Anything Fly Fishing

Too Many Fish?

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Catching too few fish is a circumstance where I’m somewhat an expert. Most fishermen refer to it simply as getting skunked. But if we can catch too few fish, I’ve sometimes wondered if we can likewise catch too many.

The first time this thought occurred to me, I was a young angler on a trip with my dad to Oregon Inlet. We went there every July when I was growing up to spend a week catching flounder, stocking our freezer to last until the next summer.

On a trip when I was about twelve, we were waiting at the ramp for a boat to load and move out of our way while being entertained by the fisherman’s inability to get his boat on the trailer. Finally, I went down and waded in to help.

As I was about knee-deep and guiding the boat, the owner told me I shouldn’t be in the water because the inlet was full of sharks. That’s why they were leaving. He told me that he kept running aground and whenever he got out to push his boat off the sand, he’d be surrounded by sharks.

Having fished the inlet for a few years already at that young age and never having seen sharks, I was skeptical. But I also knew that on any day something new could be brought in on the tide, so I kept an eye out just the same.

After we launched, we began to figure out what had happened to this fisherman. Wanting to go out to the Bonner Bridge, he had simply traveled in a straight line and run aground multiple times. The channel ran in a horseshoe shape at that time, so you had to travel away from the bridge on the first half of the journey to stay in the channel.

Diving gulls hinted at the fish below.

The part about the sharks we figured out next. As we approached the bridge, gulls were diving frantically against one of these sandbars. The water churned and dorsal fins were showing all around. But the dorsal fins belonged to porpoises.

As it turned out, bluefish had pinned a large school of baitfish against the sandbar and the porpoises had pinned the bluefish. Each larger predator feasted upon the next smaller one. We began casting into the school and could barely turn our reel handles before a bluefish bit.

At first it was great sport. The bluefish were mostly one to two pounds apiece and put up a good fight. We kept a few, but bluefish weren’t our favorites to eat so we began throwing them back.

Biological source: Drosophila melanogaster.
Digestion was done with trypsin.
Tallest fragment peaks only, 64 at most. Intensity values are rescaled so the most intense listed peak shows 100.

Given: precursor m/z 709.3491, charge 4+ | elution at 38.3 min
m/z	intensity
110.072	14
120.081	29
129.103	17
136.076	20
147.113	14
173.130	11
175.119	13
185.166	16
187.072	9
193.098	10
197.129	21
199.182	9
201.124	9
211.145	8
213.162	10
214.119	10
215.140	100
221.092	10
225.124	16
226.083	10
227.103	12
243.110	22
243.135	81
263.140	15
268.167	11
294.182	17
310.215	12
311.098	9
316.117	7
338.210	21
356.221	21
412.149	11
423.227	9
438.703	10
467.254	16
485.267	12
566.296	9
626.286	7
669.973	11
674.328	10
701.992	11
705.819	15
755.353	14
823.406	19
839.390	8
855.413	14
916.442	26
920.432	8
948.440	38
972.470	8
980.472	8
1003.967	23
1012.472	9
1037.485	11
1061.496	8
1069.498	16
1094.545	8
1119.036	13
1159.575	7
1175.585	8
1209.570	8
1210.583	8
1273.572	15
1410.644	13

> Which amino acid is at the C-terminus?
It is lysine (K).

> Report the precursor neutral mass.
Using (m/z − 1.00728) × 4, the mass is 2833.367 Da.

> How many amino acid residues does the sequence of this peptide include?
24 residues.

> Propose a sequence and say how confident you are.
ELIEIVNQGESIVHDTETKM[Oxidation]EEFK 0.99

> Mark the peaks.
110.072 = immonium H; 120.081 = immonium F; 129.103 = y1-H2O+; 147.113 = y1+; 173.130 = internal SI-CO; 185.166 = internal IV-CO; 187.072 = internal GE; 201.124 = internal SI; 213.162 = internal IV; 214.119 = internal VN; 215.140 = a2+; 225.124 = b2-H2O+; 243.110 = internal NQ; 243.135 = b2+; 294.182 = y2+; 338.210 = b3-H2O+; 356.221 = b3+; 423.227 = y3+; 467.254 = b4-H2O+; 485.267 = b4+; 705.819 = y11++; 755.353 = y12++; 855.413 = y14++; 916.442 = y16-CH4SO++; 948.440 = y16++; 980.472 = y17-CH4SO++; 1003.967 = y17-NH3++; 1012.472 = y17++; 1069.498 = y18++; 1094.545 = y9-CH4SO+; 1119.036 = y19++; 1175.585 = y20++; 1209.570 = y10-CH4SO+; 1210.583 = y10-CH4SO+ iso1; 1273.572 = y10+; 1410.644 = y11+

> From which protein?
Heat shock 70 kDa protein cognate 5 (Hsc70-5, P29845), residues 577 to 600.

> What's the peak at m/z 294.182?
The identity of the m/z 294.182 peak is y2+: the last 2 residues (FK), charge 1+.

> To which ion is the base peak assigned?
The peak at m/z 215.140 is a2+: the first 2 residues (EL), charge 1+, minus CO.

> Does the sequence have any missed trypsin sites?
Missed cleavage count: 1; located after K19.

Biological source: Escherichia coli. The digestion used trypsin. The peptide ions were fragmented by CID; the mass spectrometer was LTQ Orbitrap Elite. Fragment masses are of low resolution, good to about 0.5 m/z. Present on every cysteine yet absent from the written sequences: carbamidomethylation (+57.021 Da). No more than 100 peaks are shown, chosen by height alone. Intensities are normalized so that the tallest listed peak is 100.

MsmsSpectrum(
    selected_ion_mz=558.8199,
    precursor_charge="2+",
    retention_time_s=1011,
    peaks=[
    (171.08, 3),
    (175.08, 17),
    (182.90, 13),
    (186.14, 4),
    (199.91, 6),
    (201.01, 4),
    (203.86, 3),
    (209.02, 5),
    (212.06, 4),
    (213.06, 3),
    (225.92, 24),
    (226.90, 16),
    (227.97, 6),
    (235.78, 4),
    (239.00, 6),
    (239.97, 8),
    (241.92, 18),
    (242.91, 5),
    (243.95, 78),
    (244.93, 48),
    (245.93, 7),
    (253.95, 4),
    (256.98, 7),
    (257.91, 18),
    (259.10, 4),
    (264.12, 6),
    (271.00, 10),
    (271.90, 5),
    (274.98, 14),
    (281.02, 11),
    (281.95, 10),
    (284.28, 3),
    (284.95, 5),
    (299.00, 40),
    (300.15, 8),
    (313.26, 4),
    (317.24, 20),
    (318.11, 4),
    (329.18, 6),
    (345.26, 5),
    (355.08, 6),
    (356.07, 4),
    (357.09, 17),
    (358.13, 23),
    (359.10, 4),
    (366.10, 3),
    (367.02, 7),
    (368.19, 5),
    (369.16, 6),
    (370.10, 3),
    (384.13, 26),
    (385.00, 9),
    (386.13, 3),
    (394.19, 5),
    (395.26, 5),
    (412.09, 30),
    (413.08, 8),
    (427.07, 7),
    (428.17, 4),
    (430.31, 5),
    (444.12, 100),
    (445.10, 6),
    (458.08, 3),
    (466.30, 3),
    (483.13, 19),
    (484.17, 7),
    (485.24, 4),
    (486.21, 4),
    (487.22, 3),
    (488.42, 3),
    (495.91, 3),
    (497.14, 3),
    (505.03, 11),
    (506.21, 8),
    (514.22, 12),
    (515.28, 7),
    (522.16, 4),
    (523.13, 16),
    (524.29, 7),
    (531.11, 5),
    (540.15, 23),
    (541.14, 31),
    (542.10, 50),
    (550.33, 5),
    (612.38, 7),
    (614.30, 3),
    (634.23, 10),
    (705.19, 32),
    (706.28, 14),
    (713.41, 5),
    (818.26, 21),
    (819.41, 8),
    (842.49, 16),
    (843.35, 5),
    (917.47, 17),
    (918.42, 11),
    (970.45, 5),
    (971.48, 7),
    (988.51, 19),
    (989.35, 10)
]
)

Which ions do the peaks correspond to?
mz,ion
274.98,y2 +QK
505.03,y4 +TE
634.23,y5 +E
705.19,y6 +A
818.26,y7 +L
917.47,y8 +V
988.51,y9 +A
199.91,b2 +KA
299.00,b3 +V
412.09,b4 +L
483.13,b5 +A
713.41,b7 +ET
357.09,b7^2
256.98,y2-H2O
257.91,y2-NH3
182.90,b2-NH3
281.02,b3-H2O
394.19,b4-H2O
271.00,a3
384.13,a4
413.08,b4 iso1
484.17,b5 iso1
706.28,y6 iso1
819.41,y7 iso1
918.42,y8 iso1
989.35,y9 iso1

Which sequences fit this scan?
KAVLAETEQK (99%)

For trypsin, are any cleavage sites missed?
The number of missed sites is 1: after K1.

I had started by casting a bucktail at the school as that’s what was on my rod. The fish chewed all the hair off the jig but continued to bite the lead head. The water kept churning and the strikes were so abundant the bluefish finally cut my line by repeatedly striking the swivel above my lure.

As I tied another jig on my line, Dad stopped casting and said, “You had enough?”

And I admitted I had. The fish continued in their feeding frenzy as we drove away. At the time, I couldn’t remember ever leaving while the fish were biting.

The next time the question of too many fish entered my mind I was fly fishing in Colorado. It had been a hot, dry summer and a thundercloud rolled in one evening while I was on a small stream. The fishing had been slow, so I thought rain might help. I was wading wet and about to wade wetter.

The droplets seemed to absorb the heat from the air as they fell, and the runoff that came into the stream warmed further as it ran across the dry land around it. As a result, something happened that I didn’t expect.

I was looking up a long, flat riffle when I noticed fish tails. Everywhere. The trout had moved into the oxygenated water and begun to feed. Every time one tipped in the shallow water, its tail broke through the surface.

I had on a hopper and gently cast it to the closest fish. It bit. It was a brown trout about a foot long.

The first brown took the hopper. Then another.

I tried the next closest fish and the same thing happened. Another brown trout.

I slowly moved up the riffle, watching for tails and sight-casting to fish. It seemed like every one bit. I had never seen so many trout feeding in such a confined space.

By the time darkness fell, I had lost count of the fish I caught and I don’t remember wishing for more light to keep going.

Since then, I’ve had a few trips when I stopped while the fish were still biting. Sometimes, when you catch so many you lose the memory of individual fish. The trip becomes a blur of setting hooks and landing fish.

Too many fish are better than the opposite.

Looking back on my trips catching bluefish at Oregon Inlet and brown trout in Colorado, I wonder if these trips qualified as too many fish. Perhaps, but maybe there weren’t too many so much as I just moved on when I’d caught enough.

It sounds absurd to be wondering if you can catch too many fish. It doesn’t happen often and maybe just offsets those trips when you get skunked. In any event, it’s a better problem to have.


Jim Mize more frequently ends up with too few fish. You can purchase Jim’s new book, The Jon Boat Years, at or buy autographed copies from the author at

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